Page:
In 1992; in Italy; an 18 year old girl was picked up by her 45 year old driving instructor a lesson. He drives to another location and rapes her. To do so he pulled down on leg of her jeans. He threatened to kill her if she disclosed what had happened to anyone.
The girl tells her parents and she presses charges. The rapist goes to jail.
Unfortunately he appeals the sentence and wins his case. The Chief Judge, he argued, “because the victim wore very, very tight jeans, she had to help him remove them, and by removing the jeans it was no longer rape but consensual sex.”
Women in the Italian Parliament took action and protested by wearing jeans to work. The California Senate and Assembly decided to do this as well. Patricia Giggans, Executive Director of Peace Over Violence, assisted in creating Denim Day in Los Angeles. The first Denim Day in LA took place in April 1999.
Denim Day is about making a public statement; that rape is never okay. You can participate in the day by wearing denim with a Denim Day pin or t-shirt. Or, you can simply speak about the event of the young woman's rape and encourage others to educate themselves about the patriarchal system.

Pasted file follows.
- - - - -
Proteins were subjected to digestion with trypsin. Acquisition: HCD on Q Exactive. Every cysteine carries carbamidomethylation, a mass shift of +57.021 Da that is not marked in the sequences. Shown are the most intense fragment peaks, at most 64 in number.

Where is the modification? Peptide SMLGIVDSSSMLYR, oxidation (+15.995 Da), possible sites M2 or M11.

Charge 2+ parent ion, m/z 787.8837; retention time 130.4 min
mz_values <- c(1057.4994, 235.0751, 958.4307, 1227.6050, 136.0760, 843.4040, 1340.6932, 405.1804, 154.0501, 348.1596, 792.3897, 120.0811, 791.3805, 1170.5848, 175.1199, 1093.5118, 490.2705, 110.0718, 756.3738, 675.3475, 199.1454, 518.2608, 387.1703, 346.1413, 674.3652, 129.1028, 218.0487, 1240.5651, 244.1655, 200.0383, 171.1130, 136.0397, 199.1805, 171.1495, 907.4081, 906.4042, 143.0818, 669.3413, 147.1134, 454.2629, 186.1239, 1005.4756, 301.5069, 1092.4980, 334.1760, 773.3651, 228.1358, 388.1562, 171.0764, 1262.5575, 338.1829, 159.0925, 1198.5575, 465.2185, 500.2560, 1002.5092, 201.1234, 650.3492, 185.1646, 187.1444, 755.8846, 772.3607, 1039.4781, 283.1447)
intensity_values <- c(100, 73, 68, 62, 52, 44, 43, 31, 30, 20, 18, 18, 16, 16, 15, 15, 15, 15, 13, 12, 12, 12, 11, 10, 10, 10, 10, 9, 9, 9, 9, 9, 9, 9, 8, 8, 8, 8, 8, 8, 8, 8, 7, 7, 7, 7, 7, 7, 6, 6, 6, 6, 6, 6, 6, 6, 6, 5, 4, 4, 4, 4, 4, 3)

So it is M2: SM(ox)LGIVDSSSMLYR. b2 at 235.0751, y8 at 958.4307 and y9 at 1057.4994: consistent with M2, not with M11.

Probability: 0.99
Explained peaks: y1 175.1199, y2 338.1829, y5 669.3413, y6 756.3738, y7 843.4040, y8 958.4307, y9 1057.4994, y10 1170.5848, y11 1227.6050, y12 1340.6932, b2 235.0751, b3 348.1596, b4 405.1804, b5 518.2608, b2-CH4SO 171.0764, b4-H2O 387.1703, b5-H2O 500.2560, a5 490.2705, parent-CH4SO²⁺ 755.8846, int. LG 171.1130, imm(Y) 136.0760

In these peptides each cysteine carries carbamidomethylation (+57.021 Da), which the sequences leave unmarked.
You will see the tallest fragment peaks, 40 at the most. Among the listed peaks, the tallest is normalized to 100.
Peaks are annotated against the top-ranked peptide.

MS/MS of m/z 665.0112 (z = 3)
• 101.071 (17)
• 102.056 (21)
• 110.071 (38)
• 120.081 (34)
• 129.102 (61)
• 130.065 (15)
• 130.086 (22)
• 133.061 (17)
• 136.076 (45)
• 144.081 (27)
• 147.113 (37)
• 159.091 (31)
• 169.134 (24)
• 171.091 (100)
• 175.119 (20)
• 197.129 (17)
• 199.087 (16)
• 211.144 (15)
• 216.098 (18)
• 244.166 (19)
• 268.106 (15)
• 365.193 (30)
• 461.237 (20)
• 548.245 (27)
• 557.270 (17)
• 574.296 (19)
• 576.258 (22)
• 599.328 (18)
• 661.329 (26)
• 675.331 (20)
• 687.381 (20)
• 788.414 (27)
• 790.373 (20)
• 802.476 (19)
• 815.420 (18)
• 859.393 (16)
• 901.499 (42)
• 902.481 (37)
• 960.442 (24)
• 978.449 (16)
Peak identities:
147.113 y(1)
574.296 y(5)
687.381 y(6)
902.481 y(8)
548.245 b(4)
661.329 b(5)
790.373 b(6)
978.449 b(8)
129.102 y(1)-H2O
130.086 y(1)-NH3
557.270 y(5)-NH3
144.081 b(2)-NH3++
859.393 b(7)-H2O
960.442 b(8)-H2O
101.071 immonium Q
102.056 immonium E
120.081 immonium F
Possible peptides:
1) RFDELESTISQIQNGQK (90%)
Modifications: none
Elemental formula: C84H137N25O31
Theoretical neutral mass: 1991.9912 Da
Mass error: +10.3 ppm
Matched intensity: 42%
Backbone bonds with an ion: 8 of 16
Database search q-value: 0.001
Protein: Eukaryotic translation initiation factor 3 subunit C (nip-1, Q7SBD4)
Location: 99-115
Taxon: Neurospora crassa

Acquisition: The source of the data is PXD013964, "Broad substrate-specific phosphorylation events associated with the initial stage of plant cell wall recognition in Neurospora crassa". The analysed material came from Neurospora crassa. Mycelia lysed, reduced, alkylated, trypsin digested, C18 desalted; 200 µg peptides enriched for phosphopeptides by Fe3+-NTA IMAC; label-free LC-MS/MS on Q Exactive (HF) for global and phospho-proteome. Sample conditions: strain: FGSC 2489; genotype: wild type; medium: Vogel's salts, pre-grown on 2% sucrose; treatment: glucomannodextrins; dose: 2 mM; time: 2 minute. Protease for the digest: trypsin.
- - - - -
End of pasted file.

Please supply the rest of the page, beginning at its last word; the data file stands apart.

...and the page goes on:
To learn more about Denim Day visit the official website, here.
Here are some informative statistics from the Denim Day website:
Every two and a half minutes, somewhere in America, someone is sexually assaulted.
One in six American women has been the victim of an attempted or completed rape.
According to the Los Angeles Police Department, there were 1,117 rapes during the year 2003, with only 260 rape suspects arrested.
82.8% of rapes committed by an intimate are not reported to the police.
35% of college men who voluntarily participated in psychological research conducted at several universities indicated they might commit a rape if they knew they could get away with it.
Two million children around the world are forced into prostitution every year.
Law enforcement arrests for internet sex crimes against minors are on the rise.
15,000 to 19,000 people with developmental disabilities are raped each year in North America.
Survivors deserve support and assistance, not shame and blame.
We want to build healthy relationships, families and communities free from sexual, domestic and interpersonal violence.
Help spread the word against patriarchy. Rape is NEVER okay, under any circumstances.
Los Angeles Rape & Battering Hotlines
The Los Angeles Rape and Battering hotline is a confidential non-judgmental support service where staff and volunteers are available to provide emotional support, advocacy, information and referrals. If you or someone you care about has been a victim of sexual assault, domestic violence or stalking, please call our 24 hour crisis line.
213-626-3393 (Central Los Angeles)
310-392-8381 (South Los Angeles)
626-793-3385 (West San Gabriel Valley)
National Emergency Hotlines
Rape, Abuse, Incest National Network (RAINN)
National Domestic Violence Hotline: